Why Saying “I’m Sorry” Isn’t Good Enough

In her research, Daryl Koehn, Ph.D., a professor in the Department of Ethics and Business Law, on the nature of good and evil in business and professional arenas and has published extensively on the subject of trustworthiness and integrity, and on corporate governance. Currently, she’s researching the ethics of CEO apologies and the aesthetic dimension of ethical goodness. We asked her some questions about this, based on her paper, “Why saying ‘I’m sorry’ isn’t good enough: The ethics of corporate apologies,” published in Business Ethics Quarterly.

In your research, you define three types of apologies: private or interpersonal, corporate/CEO and nation-state or collective. What is a corporate or CEO apology and what makes it unique?

A corporate apology involves a corporate leader, often a CEO, speaking in a way that seeks reconciliation – a restoration of trust – between that company and those they’ve offended or harmed. The CEO might be apologizing for personally causing harm or apologizing as a representative of a firm that is perceived to be a wrongdoer.

Some scholars think corporate apologies are identical to private apologies – that a CEO making an apology is essentially required to have the same feelings of regret or remorse as an individual would, so these scholars are looking for emotional depth in a CEO apology that often isn’t there.  As a result, they say the speech does not qualify as a true apology.  But I would argue that a CEO making an apology on behalf of a company doesn’t need to show personal remorse if he or she is acting as a representative of the firm and didn’t directly cause the wrong in question. After all, a corporation is a “legal person” that has no body, and remorse is a physical feeling.

A corporate apology is often about more than image restoration. It needs to address public perception – to show that the firm deserves trust and is taking specific measures to restore that trust. In other words, it needs to do more than just express regret. I wanted to examine what makes a corporate apology sincere and ethical versus merely ritualistic.

You define eight ideal elements of an ethically good or authentic corporate apology and at the top of the list is to name the wrongdoing. Can you describe what you mean by that?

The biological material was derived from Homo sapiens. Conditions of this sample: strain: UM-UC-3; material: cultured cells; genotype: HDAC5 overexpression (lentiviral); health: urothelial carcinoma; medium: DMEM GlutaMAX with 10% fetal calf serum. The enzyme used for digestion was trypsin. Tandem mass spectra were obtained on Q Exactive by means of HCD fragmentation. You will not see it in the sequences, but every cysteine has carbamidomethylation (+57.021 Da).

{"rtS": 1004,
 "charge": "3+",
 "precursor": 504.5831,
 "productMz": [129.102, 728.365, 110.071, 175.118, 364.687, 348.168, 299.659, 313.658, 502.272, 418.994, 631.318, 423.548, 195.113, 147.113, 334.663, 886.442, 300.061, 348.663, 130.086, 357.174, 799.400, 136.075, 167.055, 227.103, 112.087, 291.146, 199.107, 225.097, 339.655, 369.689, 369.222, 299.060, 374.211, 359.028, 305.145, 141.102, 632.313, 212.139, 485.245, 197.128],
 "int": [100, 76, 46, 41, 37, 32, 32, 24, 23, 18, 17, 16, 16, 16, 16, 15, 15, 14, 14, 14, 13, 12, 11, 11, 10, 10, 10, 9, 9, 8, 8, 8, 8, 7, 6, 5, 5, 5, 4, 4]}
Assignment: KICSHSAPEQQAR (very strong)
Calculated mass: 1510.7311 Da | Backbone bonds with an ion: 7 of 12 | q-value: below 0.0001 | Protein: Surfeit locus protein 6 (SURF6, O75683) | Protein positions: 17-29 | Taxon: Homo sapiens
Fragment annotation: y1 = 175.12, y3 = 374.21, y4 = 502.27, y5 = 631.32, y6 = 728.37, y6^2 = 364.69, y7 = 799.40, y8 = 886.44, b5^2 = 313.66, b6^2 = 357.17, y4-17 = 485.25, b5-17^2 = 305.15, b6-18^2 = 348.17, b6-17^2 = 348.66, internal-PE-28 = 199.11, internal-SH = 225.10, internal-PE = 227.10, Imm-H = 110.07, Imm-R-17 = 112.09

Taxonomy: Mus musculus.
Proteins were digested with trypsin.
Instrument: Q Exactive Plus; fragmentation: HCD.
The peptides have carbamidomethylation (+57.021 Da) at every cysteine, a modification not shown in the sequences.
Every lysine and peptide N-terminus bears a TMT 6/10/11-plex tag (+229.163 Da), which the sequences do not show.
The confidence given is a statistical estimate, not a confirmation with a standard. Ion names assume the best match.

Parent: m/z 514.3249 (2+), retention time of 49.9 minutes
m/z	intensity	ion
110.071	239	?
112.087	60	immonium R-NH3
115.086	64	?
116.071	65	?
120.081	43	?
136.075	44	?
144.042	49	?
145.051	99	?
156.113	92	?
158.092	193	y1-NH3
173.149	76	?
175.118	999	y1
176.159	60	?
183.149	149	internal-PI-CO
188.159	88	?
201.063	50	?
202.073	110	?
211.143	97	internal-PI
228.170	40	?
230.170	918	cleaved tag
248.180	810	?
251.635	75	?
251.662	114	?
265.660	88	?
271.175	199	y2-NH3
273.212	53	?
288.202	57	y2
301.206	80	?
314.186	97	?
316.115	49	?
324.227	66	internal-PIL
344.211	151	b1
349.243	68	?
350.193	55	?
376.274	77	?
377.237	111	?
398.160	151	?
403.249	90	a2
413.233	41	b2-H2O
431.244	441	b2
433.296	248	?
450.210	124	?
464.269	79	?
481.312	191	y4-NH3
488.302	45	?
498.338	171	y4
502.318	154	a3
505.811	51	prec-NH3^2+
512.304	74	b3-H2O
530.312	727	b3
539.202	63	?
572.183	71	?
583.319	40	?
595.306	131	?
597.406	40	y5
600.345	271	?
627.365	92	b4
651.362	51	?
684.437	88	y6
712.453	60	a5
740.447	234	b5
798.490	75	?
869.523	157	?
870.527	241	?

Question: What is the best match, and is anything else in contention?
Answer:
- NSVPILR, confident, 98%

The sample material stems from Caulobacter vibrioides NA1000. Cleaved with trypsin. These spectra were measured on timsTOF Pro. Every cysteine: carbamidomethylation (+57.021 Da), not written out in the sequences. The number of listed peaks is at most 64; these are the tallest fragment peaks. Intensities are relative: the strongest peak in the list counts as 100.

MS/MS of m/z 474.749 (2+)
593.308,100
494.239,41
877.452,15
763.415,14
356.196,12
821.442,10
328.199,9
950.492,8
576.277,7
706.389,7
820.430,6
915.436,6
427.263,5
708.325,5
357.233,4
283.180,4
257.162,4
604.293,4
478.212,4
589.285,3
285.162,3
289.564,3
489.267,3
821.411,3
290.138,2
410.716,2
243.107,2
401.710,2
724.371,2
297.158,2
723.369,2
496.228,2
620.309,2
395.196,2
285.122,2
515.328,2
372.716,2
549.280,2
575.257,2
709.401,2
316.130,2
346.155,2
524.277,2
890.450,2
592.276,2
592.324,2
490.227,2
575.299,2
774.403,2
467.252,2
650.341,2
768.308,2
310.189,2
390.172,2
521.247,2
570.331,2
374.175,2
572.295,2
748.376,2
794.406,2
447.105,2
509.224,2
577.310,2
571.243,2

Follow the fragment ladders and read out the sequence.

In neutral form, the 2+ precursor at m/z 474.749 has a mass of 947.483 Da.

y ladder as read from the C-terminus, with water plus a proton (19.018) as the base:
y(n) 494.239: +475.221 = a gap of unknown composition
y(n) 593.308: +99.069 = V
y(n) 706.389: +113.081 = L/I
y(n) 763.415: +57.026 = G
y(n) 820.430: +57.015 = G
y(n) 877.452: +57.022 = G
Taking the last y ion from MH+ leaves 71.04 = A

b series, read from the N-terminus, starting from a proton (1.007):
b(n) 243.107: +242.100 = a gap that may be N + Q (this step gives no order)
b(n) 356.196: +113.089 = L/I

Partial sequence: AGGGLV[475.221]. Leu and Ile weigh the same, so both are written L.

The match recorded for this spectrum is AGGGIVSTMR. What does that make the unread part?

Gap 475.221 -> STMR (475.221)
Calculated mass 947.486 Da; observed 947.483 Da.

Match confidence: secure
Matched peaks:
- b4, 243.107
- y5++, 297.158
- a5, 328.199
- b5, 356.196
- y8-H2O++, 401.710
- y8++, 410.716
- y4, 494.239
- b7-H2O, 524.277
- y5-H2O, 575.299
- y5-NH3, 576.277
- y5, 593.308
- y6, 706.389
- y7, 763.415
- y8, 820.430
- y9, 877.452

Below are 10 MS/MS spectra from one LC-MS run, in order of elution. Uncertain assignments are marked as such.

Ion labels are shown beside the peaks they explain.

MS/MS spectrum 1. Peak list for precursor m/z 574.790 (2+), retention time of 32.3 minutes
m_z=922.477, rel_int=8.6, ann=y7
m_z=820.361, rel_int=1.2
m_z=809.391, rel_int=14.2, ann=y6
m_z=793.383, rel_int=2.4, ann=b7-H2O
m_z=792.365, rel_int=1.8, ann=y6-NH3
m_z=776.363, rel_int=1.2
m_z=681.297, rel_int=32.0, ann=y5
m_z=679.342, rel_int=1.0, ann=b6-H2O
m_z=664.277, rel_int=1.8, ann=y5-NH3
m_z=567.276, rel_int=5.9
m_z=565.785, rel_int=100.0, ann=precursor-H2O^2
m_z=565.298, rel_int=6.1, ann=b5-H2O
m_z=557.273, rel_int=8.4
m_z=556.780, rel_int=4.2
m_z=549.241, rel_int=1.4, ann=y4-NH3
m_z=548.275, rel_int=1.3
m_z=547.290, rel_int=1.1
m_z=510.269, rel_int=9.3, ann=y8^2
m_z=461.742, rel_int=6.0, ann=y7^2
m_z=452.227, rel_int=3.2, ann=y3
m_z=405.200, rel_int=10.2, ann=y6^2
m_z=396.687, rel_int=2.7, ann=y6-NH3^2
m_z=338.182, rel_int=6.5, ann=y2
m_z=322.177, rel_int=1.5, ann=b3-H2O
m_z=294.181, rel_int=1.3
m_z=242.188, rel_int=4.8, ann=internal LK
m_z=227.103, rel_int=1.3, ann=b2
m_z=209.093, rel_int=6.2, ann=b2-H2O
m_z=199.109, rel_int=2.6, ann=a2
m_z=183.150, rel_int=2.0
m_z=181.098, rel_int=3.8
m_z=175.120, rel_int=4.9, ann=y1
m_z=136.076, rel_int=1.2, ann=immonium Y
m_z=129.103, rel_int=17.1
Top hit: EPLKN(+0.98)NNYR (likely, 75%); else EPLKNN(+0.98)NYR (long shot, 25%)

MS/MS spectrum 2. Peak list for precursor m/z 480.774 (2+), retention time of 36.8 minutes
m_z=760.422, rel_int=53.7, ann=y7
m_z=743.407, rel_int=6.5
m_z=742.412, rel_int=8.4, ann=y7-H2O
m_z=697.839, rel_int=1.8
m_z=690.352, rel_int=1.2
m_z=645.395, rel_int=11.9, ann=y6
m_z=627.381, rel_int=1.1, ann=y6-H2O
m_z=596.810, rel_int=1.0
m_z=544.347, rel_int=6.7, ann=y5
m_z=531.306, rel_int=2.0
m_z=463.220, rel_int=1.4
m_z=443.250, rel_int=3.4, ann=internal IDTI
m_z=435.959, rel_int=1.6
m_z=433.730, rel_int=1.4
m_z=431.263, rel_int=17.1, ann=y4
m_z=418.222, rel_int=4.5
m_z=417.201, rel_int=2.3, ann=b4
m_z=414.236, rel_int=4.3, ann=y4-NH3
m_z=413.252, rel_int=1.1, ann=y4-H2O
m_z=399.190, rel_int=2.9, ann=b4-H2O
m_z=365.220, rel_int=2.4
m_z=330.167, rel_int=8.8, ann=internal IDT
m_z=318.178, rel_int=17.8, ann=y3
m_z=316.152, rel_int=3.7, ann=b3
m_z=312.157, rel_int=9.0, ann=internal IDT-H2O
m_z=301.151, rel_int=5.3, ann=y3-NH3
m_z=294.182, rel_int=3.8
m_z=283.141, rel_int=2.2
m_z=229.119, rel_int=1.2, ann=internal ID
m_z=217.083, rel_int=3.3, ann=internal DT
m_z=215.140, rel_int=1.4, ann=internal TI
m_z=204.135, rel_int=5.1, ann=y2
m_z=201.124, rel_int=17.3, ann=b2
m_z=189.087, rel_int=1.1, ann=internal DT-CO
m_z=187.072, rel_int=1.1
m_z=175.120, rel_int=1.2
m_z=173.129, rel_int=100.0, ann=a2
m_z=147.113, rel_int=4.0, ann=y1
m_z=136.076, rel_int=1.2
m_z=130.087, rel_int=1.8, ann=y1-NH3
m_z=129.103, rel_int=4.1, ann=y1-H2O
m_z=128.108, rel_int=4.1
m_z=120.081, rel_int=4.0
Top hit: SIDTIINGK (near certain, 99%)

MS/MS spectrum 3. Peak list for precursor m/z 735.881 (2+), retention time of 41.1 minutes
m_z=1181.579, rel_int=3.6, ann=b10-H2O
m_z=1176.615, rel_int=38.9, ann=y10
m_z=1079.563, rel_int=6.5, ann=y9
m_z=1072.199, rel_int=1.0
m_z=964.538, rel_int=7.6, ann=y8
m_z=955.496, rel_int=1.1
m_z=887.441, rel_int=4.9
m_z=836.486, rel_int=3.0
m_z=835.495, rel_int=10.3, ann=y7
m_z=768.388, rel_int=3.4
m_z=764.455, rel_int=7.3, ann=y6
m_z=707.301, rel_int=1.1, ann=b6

It’s very important for CEOs to name the exact injury or offense – they need to show that they’re on the same page regarding the breach of trust and that they’re taking steps to rectify it. The worst strategy is to issue a sort of “non-apology” where the speaker takes no responsibility for rectifying a specific harm or does not acknowledge the suffering of victims.  When it comes to apologies, the particulars are very important. People want to hear the specific errors addressed - omitting them can lead the audience to conclude that the firm in question doesn’t share their values.

You also discuss how important it is for a corporation and its CEO to take responsibility for wrongdoing – to “own” it – when making an apology. This is something we tend to look for in personal apologies but what does it mean in the corporate realm?

In a corporate apology, what the public is looking for is often first the “who.” Who did wrong, who will be held accountable? And then they want the details – how will this be rectified? Without this, reconciliation isn’t possible because the bridge of trust is not re-established. If a CEO personally made the mistake or harmed people, it’s important to use the word “I” when making his or her apology. If the CEO wasn’t personally responsible, it is still important for that person to own the problem going forward and commit to taking corrective measures in the future. Simply saying “I am sorry,” is not sufficient.

Could you give some examples of corporate or CEO apologies gone wrong and also someone who got it right?

There are many examples of failed CEO apologies. Successful corporate apologies are harder to find.

After a ruptured Ashland Oil tank resulted in a large spill that affected Pittsburgh’s drinking water supply, the firm’s CEO John Hall flew to the city to apologize, met with citizens, answered questions for hours and discussed plans for clean-up efforts. There are several ethically sound elements to his apology    – he made his apology promptly, did so in-person and took ownership for solving the problem.

In your paper you state that the number of corporate apologies has increased dramatically during the past decade. Why do you think that is?  Are more mistakes being made or are we, the public, more likely to demand apologies?

There are at least two causes.  First, social media makes it easier for individuals to organize people who feel they’ve been harmed. Second, with social media, stories can stay alive for a long time. In the past, a firm could hope that some other big news story—a terrorist attack, a plane crash—would bump the firm off of the front page of the papers and out of the public’s consciousness. Now, though, individuals can retweet their demands and outrage and keep the pressure on corporations.